Sometimes things don’t go as planned. My last horse show in March 2017, before becoming horseless for most of the year.
My non-riding friends sometimes ask me why I still take lessons after riding for so many years. After all, what could be so hard about wearing an odd-looking outfit and sitting there on your horse while he jumps over sticks? But as us riders know, a life with horses often comes with more downs than ups, and riding is *a lot* harder than just sitting there looking pretty and collecting ribbons. Well, maybe for some riders things are that easy, but I think most of us weren’t born with the ‘natural rider’ gene (nor the pocketbook to help that talent along), but instead just got the good old ‘horse-crazy’ gene.
Even though many of us may not be heading to the Olympics any time soon, we each have our own goals we hope to achieve. Maybe it’s something as simple as feeling confident at the canter. For me, it’s moving up to and then beyond the 1.10 meter jumper level with my new horse Frodo. But having one big goal, without breaking down all the steps you need to achieve that goal, is setting yourself up for failure. On the flip side, having an endless list of small goals without having a sense of how they relate to the big picture also doesn’t seem to work – at least in my experience.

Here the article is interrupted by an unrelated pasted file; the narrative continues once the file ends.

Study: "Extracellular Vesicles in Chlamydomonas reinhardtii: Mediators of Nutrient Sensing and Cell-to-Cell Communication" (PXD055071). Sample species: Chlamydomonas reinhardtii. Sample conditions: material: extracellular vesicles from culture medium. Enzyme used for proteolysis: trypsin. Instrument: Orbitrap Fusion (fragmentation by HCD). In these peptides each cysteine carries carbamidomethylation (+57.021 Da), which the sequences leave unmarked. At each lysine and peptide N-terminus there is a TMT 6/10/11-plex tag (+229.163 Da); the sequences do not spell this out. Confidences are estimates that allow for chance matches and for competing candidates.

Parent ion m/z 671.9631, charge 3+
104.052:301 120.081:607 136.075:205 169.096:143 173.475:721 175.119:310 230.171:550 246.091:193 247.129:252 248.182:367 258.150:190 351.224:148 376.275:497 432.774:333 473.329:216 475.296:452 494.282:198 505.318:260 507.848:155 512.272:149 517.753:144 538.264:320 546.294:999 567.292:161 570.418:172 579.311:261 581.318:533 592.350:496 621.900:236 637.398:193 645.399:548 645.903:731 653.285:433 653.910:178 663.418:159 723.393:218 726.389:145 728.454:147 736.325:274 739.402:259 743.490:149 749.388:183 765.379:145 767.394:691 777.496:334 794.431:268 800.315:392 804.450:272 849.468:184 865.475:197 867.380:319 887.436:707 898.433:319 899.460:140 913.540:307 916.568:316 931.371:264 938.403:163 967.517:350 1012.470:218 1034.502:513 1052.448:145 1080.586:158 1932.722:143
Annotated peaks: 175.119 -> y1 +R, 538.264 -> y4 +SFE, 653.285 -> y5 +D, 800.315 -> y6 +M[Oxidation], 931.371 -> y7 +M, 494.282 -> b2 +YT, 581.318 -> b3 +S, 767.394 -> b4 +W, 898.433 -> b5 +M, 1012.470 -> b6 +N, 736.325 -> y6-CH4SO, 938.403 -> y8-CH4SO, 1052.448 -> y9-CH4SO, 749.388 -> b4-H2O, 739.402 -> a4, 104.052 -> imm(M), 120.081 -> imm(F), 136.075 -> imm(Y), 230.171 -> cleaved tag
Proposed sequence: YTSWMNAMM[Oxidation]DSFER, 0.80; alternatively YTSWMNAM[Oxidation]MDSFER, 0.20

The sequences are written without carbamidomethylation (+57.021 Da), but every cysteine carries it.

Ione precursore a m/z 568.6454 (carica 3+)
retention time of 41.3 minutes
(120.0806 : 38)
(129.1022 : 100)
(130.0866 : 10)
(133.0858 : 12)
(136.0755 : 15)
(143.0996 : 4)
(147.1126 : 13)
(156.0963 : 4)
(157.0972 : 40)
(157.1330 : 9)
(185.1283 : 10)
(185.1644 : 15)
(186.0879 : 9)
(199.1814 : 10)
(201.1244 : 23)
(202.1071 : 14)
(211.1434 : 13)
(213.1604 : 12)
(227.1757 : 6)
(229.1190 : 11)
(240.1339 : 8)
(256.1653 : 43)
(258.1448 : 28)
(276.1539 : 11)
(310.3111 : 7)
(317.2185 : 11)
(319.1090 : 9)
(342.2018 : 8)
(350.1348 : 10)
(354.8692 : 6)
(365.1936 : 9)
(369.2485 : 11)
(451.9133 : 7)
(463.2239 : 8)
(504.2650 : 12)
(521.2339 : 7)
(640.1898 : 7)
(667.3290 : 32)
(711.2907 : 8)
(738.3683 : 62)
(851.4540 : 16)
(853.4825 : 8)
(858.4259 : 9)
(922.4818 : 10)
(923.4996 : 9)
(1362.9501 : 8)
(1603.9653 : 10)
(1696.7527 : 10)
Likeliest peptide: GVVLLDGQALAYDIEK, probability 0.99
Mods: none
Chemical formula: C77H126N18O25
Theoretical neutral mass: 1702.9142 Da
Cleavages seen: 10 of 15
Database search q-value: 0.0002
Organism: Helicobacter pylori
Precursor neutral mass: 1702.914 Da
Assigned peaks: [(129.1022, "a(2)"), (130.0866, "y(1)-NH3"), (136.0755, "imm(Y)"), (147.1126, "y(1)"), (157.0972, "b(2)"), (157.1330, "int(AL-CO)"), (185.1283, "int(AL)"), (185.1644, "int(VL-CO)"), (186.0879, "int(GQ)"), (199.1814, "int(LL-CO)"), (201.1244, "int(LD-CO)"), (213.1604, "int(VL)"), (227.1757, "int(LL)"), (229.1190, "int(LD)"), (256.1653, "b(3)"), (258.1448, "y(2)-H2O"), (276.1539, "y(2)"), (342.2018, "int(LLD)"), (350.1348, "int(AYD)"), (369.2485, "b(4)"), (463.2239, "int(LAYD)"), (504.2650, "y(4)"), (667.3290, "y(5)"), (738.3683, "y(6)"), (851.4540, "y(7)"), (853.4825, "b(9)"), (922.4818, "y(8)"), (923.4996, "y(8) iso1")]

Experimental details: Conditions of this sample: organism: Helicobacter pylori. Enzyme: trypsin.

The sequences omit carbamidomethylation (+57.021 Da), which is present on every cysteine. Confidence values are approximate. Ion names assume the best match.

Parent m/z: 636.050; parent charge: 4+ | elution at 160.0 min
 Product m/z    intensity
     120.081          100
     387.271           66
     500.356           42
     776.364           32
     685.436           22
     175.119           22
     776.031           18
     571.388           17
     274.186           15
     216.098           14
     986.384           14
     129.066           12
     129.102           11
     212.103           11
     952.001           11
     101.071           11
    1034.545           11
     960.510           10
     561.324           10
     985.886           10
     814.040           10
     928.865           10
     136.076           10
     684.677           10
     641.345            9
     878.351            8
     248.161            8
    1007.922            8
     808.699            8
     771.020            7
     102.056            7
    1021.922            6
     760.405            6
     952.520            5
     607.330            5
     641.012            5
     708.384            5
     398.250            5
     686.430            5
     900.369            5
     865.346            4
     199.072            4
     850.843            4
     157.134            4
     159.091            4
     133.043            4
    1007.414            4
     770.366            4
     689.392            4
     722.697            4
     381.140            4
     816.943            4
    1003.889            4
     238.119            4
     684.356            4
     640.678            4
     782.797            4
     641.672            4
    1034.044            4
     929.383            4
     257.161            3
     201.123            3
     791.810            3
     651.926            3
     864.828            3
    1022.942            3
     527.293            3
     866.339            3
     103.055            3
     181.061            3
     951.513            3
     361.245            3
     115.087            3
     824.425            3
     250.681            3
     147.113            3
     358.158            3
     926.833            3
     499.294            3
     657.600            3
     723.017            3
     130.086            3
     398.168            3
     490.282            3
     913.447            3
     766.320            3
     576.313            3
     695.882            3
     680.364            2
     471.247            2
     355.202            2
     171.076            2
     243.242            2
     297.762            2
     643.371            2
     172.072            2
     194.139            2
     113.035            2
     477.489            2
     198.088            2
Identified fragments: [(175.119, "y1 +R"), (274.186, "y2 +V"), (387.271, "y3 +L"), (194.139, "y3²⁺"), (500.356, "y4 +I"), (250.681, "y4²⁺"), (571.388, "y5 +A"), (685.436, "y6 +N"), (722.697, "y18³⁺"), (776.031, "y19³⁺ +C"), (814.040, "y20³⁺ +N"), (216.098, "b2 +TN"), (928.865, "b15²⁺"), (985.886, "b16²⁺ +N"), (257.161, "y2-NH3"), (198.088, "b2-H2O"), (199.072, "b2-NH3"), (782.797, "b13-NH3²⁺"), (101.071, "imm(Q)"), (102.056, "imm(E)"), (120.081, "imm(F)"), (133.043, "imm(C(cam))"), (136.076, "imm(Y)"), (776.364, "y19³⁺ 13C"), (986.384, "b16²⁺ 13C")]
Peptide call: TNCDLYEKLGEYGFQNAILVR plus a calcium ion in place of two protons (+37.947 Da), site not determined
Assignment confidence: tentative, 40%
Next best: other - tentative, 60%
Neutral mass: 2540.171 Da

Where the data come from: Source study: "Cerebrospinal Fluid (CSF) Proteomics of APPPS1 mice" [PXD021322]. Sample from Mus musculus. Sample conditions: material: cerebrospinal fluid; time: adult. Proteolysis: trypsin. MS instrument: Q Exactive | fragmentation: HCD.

I find I usually have about fifty things I feel like I need to work on to become a better rider bouncing around in my head, but the years continue to pass and I don’t feel like I actually make much progress. Case in point, my hands have a mind of their own and flail about and remain that way even after 25 years of riding, despite always thinking in the back of my mind about trying to quiet them. Think about it, if you’re in a lesson and trying to remember your course while listening to your instructor give you advice during your round, are you really going to also be able to pay attention to correcting your flapping elbows, piano hands, stiff hips, swinging lower leg, and your ‘oh yikes’ vice grip on your horse’s face because you’re desperately looking for a distance and not seeing one?
So, what’s the answer? After a whole lot of research into what sports psychologists suggest, I’ve decided to take a new approach this year.
Make smart weekly, monthly, yearly goals
It’s all about priorities and not overwhelming yourself. Start with your yearly goal. Since I have a new young horse I haven’t shown yet it’s hard for me to know exactly what’s realistic, but I would like to reach the 1.10 level and have mostly clear rounds that will prepare me for the next level.
One thing I know that needs to change in order to be successful with my yearly goal is to improve my position. Instead of trying to fix everything at once, and since it takes 3 weeks to create a habit, I decided I’ll focus on only one aspect of my position for at least a month. I’m making leg position my top priority and focus in January since without a stable lower leg it’s difficult to improve anything else – and that happens to be one of my biggest weaknesses.